Paula D. Silsby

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Paula D. Silsby (born ca. 1951) is a former U.S. Attorney for the District of Maine. Both her father and her grandfather have been Superior Court justices. Her father, Judge Herbert T. Silsby, is a Superior Court justice in Ellsworth, Maine.[1]

She obtained her B.A. from Mount Holyoke College in 1973 and her J.D. from the University of Maine School of Law in 1976. She served as Assistant U.S. Attorney for the District of Maine from 1977 until 2001. She served as chief of the criminal division in the U.S. Attorney's office from 1994 until 2001.

In 1985, she was a co-founder of the Pine Grove Child Development Center, Inc. In 1998, she received the Caroline Duby Glassman award from the Maine Bar Association. This award is given annually to a woman who has done the most to advance the position of women in the legal profession. She also has received Attorney General Janet Reno's Director's Award for Executive Achievement. Active in the Alumni Association of the University of Maine School of Law, she has served two terms on that association's board of directors. In 2005, she received the Deborah Morton Award from the University of New England. The Deborah Morton Award is given to women who have achieved high distinction in their careers or in public service.[2]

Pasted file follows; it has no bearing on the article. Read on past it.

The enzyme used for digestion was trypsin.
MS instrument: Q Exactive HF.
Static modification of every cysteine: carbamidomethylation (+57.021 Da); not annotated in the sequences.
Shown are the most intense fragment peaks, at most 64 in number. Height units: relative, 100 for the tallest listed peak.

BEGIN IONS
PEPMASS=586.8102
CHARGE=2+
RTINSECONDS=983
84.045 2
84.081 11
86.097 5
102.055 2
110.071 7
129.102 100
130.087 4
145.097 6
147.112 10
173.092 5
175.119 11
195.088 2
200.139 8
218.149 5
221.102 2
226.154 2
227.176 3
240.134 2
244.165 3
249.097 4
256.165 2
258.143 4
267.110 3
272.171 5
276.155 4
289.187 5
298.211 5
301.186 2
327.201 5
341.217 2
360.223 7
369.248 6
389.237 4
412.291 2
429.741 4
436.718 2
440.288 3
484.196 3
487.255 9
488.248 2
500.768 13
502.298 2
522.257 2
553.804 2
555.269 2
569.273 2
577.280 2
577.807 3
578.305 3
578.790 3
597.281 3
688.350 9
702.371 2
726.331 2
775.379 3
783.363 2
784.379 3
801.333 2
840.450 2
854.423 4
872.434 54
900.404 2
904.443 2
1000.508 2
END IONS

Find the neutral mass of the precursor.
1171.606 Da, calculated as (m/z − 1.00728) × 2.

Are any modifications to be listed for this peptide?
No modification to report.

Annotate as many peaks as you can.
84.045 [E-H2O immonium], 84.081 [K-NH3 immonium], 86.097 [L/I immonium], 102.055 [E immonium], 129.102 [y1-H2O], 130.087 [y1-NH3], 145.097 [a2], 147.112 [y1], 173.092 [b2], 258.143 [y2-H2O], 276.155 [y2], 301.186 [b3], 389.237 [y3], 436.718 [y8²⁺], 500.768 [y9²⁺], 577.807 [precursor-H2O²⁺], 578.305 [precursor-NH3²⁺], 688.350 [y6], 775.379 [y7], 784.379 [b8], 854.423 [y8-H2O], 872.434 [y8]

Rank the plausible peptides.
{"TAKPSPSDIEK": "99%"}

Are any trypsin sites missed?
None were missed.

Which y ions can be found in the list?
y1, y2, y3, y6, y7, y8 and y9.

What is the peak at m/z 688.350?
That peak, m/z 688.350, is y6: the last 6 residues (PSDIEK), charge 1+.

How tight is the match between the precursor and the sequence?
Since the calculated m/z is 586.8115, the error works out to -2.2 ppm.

Appointment as U.S. Attorney[edit]

In 2001, she became U.S. Attorney for the District of Maine under unusual circumstances. Normally, a U.S. Attorney is nominated by the President and confirmed by the United States Senate, usually after a name has been suggested to the president by the senior senator from that state who is of the same political party as the president.

Dismissal of U.S. attorneys controversy

In March 2001, the senior senator for Maine, Olympia Snowe, recommended Silsby for the post of U.S. Attorney. However, Silsby's name was never forwarded by the White House to the Senate. Instead, she was appointed U.S. Attorney on an interim basis by Attorney General John Ashcroft. She took her oath of office on September 3, 2001. Her term as an Attorney General-interim appointee expired after 120 days, and she was re-appointed by the U.S. District Court, pending a Senate approval of a presidential nominee. As of 2007, she is one of only three U.S. attorneys who have been appointed in this way (the others are William Leone of Colorado and Deborah Rhodes of Alabama). Silsby is by far the longest serving interim U.S. Attorney.[1]

In 2007 it was revealed that Silsby's name was among those U.S. Attorneys who were considered for dismissal as part of the dismissal of U.S. attorneys controversy.

References[edit]

  1. ^ Jansen, Bart; and Gregory D. Kesich. Attorney unaware her post 'vacant' Portland Press Herald and Maine Sunday Telegram. March 25, 2007. Retrieved May 18, 2007.